By Kelly Baughman
Nothing in life is worse than dying…..except moving. Always a glutton for punishment, I have managed to move probably 100 times in my life, but particularly twice within the last six months.
After getting a divorce and selling the waterfront home we owned and lived in for nearly ten years (by far the worst part of the whole deal), I moved into a rental in a typical, run of the mill, local neighborhood. Within days, I knew I had made a big mistake.
The house was fine enough, but there were few windows, and even on a sunny day it felt like a cave. It was dark and dreary inside, my neighbors were less than friendly, and the Blue Angels buzzed the house so low on their weekly practice days that I actually screamed and ducked inside my own house.
But the worst part was the backyard. Don’t get me wrong….it was perfectly fine…fenced with enough space for my three dogs to play. However, when I would open the door to the backyard for my pups, their reaction was much like mine… “Where’s the sand?” They would reluctantly go out into the grass and aimless meander around for a few minutes before getting bored and coming back in. I felt the same way.
I knew we needed a change, so I found a cute waterfront condo just steps away from the beloved house I lived in for all those years. Never thinking it would actually happen, I made an offer that was quickly accepted and within 30 days, it would be mine.
Upon hearing this news, I scanned the rooms at the rental. I had literally just unpacked the last box from the last move, and now it was time to do it all over again. Kill me.
I packed and packed for what seemed like an eternity and felt pretty good about being ahead of the game. Then the movers came. Eight hours later, the furniture and boxes were gone, and anyone who has moved knows that the worst is just about to begin. There were little things…lamps, hanging clothes, throw pillows….everywhere. I thought about burning the house down to save me the headache, but an arson charge just wasn’t worth it. Four days later, the move from THAT house was done.
Now allow me to paint you a picture of the chaos I create for myself. I failed to mention that in my new condo, I decided that a kitchen renovation was in order. And I decided that doing it simultaneously while moving in would be no problem. I need my head examined.
The demolition was pretty much over by the time the movers came, but the mess was insane. Sheetrock dust was everywhere, there were holes in the floor where we had moved appliances and needed new tile, and electrical wires hung from the ceiling. None of them were hot…otherwise I’d be dead. I only ran into them at least ten times while carrying boxes that will probably give me back problems for the rest of my life.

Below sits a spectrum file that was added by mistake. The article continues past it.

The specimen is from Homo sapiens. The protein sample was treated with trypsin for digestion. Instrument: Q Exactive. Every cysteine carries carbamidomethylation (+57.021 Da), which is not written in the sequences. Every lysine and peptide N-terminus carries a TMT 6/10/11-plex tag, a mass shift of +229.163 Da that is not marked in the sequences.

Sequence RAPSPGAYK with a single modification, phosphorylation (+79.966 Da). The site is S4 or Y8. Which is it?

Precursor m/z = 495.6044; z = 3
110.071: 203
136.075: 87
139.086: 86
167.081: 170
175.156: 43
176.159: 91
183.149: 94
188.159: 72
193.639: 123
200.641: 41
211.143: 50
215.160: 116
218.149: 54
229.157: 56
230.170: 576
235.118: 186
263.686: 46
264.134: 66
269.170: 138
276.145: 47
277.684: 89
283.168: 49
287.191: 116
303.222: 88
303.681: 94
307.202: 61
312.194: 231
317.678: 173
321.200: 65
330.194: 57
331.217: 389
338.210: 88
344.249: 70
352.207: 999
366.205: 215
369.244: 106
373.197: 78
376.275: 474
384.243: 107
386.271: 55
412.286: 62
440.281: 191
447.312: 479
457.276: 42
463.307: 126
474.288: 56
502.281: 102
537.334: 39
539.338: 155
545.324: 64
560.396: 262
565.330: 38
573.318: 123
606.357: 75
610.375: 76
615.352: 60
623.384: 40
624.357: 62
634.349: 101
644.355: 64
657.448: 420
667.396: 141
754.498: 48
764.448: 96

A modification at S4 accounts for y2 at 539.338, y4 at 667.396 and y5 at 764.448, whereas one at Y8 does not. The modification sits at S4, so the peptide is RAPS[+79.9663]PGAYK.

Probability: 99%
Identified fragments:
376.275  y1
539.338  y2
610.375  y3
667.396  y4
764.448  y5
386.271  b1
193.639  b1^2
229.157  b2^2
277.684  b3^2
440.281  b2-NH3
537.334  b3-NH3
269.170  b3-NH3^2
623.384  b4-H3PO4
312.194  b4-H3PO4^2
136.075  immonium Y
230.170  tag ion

When the dust quite literally settled again after the move, my anxiety level (which should have diminished) was now at stroke-con 5. While my boxes were labeled, the movers had no choice but to stack them five high anywhere and everywhere they could. I always fancied myself to be the type of woman who would be on The Real Housewives Bravo series, but I found out quickly that my life obviously fit in much better on an episode of Hoarders. The place looked like Fred Sanford’s backyard.
As I found myself alone with my three dogs, who stared up at me like little deer in headlights, I assessed the situation. Not a single inch of floor space was able to be seen, the kitchen still looked like someone dropped a nuke, and I couldn’t even find a single pair of shoes to replace the ones on my tired and now bloodied and blistered feet except a pair of granny house shoes. (I ended up wearing those fluffy monstrosities for the next three days with no shame everywhere I went. It was that bad.)
I knew some damage control had to be done, and most people would’ve started moving boxes around and organizing the best they could, but old “Lisa Vander-Sanford” over here dug for the essentials…a plastic cup and a box of wine. It was the two things I knew how to find, and it turned out to be a lifesaver.
I poured myself a cup and headed out to my balcony to relax while the sun set. Instantly, my stress melted away, the dogs were happy, and I realized why I had put myself through all of this….there’s nothing better than the views and the serenity of Perdido Key.
And while I’m still not done by a long shot, I have kitchen cabinets, a clear pathway to my bed and balcony, and all the time in the world to unpack in my little slice of heaven that’s all mine! After all, life is good at the beach, and if you ever forget how lucky we are, move away and make a return. Despite me needing some anxiety medication and some hair replacement therapy, coming home to the water was the best decision I ever made.
I just never want to do it again.